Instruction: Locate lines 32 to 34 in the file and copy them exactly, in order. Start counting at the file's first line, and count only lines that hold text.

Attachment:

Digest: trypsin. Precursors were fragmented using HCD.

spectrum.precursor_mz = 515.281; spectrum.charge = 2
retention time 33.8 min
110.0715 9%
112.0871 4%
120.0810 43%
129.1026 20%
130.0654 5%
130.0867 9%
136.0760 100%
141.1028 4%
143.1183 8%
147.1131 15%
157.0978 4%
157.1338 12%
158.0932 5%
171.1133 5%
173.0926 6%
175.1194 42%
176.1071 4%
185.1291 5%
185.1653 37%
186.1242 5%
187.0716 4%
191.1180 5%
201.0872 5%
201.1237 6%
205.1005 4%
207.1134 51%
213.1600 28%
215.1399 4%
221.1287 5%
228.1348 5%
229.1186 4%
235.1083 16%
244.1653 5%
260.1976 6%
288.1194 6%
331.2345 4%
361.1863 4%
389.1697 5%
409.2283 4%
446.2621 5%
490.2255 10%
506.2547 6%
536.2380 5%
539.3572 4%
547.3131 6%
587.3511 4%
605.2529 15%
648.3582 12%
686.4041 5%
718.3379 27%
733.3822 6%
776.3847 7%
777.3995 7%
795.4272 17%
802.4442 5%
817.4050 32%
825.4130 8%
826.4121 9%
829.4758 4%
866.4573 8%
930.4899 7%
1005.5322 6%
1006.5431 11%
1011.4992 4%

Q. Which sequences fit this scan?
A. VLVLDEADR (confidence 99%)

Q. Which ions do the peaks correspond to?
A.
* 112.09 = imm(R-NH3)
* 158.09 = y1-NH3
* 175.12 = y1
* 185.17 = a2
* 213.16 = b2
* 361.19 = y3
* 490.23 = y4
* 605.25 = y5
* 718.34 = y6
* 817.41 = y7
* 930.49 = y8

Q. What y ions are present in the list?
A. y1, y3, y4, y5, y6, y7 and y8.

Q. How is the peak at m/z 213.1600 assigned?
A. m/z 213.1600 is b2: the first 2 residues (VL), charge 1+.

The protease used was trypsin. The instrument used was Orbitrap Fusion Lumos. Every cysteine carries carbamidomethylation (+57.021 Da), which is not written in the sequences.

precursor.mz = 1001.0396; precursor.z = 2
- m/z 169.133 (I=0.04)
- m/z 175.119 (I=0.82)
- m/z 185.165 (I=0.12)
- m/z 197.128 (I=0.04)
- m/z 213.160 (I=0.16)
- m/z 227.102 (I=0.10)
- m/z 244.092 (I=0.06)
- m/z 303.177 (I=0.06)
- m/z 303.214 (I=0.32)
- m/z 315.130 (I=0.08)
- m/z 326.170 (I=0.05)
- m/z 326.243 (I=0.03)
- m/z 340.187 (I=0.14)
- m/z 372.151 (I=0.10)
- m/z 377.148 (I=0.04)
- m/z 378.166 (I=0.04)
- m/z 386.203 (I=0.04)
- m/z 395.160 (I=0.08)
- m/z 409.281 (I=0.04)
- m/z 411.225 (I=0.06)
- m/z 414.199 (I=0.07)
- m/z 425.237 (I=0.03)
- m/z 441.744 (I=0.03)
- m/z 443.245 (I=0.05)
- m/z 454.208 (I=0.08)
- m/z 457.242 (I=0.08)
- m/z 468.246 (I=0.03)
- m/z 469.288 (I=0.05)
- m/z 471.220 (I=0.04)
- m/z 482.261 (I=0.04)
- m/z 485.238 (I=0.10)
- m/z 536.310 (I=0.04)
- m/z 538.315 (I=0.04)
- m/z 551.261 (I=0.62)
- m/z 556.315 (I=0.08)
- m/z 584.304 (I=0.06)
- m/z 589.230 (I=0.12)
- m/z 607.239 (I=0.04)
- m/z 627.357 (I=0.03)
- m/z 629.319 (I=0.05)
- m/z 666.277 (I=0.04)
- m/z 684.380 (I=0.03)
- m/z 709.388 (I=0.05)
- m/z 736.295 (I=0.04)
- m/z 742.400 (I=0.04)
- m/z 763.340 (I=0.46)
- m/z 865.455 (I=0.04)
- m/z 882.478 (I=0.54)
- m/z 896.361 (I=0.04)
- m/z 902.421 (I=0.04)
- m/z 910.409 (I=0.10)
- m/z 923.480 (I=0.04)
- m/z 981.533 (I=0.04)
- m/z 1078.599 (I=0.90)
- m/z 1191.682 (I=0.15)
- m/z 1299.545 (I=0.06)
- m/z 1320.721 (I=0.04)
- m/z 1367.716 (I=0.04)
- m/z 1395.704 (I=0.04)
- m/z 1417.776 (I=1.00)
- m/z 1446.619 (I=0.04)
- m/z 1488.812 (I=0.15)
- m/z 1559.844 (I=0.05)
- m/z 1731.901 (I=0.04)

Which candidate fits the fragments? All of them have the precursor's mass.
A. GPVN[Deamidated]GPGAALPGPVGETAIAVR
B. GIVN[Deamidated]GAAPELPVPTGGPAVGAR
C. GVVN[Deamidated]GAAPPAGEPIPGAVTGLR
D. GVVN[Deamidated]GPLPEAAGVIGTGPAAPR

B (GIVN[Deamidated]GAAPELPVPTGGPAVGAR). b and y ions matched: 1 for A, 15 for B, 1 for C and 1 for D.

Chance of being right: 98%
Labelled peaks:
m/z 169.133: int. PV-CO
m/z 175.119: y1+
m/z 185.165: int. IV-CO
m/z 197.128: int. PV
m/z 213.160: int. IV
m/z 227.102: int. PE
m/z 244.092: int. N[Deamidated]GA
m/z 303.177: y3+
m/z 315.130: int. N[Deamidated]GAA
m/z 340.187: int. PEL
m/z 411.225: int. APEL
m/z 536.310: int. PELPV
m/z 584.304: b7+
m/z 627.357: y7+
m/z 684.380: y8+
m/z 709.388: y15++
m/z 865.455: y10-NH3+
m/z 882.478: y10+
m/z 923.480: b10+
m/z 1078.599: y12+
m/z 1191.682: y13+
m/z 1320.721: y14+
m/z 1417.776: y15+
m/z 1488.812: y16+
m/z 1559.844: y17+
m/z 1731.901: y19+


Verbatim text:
221.1287 5%
228.1348 5%
229.1186 4%